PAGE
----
We are currently in a period of excitement and success in the history of S4C. Our audience is appreciative; our world-wide reputation is growing.  I, as Chief Executive, should be laying the foundations for the next five years by encouraging and nurturing talent, by commissioning new scripts and developing projects for the future. The industry requires detailed planning way in advance. But unfortunately, that isn’t possible to the extent that I would wish since we do not know what our budget will be.

Over the last few years we have cut our coat according to our cloth in a prudent and effective way. The cuts made have meant a reduction in funding of 36% to us in real terms. We have cut the number of staff from 200 to around 125, and the programming budget has had to be reduced from £83 million to £65 million, but I’m confident that the cuts haven’t undermined the on-screen provision thus far.  Should further cuts be imposed upon us, it could endanger the services offered by the channel. That is what is now at stake, and that is why I am instigating what I hope will be a public debate on the future of Welsh-language television broadcasting.

Relocating our headquarters to Carmarthen will produce further savings, but at the same time it will be a huge boost to the local economy. We know from an earlier study that any investment by the television industry in a particular area brings further economic value; every £1 spent brings a total economic impact of almost £2. Since S4C was founded 30 years ago, Wales has benefitted to the tune of £2.2 billion through S4C – and that is additional money from the coffers of central Government, above and beyond what Wales would otherwise have received. That is the sum and substance of the economic benefit that has come as a result of S4C.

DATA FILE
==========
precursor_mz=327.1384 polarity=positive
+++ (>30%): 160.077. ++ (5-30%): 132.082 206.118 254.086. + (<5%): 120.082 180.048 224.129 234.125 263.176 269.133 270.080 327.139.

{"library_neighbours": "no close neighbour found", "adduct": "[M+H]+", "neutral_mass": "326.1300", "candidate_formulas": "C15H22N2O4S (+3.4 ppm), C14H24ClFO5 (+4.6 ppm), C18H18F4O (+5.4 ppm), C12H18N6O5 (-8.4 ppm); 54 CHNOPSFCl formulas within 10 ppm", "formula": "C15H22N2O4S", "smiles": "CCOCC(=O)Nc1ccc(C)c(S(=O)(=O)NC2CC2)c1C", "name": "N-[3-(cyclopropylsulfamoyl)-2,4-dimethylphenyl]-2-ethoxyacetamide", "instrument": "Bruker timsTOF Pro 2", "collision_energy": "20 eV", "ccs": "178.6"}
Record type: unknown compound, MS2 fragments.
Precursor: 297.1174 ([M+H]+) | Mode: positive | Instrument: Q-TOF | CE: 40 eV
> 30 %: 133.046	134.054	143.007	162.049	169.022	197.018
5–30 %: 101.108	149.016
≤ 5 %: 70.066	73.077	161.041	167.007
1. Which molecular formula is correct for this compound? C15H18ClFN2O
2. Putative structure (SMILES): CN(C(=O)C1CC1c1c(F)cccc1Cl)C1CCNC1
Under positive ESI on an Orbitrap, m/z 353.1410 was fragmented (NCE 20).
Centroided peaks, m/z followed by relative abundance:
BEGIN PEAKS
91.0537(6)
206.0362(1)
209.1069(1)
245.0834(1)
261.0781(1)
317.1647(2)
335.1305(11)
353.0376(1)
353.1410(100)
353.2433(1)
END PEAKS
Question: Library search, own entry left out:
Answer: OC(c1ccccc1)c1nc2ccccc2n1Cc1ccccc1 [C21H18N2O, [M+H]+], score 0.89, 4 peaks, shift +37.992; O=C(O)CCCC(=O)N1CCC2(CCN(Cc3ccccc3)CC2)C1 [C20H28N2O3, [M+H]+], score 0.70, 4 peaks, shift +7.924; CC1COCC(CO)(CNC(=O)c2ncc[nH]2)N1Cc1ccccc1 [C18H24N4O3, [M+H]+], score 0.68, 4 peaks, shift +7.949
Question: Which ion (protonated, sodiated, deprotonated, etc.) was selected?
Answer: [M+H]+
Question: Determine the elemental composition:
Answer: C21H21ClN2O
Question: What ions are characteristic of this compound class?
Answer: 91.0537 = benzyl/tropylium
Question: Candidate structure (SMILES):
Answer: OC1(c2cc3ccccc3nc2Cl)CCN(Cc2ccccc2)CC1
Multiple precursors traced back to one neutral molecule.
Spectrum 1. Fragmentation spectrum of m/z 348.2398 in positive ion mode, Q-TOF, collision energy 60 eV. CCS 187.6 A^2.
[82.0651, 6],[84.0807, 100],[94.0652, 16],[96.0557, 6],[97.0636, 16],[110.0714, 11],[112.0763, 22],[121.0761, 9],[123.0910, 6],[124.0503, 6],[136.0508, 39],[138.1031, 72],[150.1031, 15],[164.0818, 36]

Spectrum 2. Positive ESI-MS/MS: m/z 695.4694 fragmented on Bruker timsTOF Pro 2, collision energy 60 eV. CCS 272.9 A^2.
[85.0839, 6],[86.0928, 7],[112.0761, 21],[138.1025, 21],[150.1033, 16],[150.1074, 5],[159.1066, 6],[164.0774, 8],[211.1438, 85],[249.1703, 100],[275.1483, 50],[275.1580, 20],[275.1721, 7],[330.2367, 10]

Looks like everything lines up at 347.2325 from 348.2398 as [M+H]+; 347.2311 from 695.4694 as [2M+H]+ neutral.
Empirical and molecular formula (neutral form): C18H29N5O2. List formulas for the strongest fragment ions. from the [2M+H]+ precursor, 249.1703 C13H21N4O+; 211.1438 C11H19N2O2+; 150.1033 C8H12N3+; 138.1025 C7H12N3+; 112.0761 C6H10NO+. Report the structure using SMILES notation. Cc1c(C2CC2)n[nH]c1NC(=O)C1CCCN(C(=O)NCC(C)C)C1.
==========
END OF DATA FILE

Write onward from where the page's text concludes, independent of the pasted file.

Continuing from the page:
We are confident that the service itself will also benefit from the move to Carmarthen and the hope is that the new excitement will have a beneficial impact on the language and culture in the area. But I don’t want the rest of Wales to think for a second that the whole financial benefit will be channelled to one area from now on. We will keep a presence in Cardiff and Caernarfon, and we will continue to commission programmes from producers throughout Wales. Our service will continue to reflect all four corners of the country, and S4C’s spend will permeate all areas.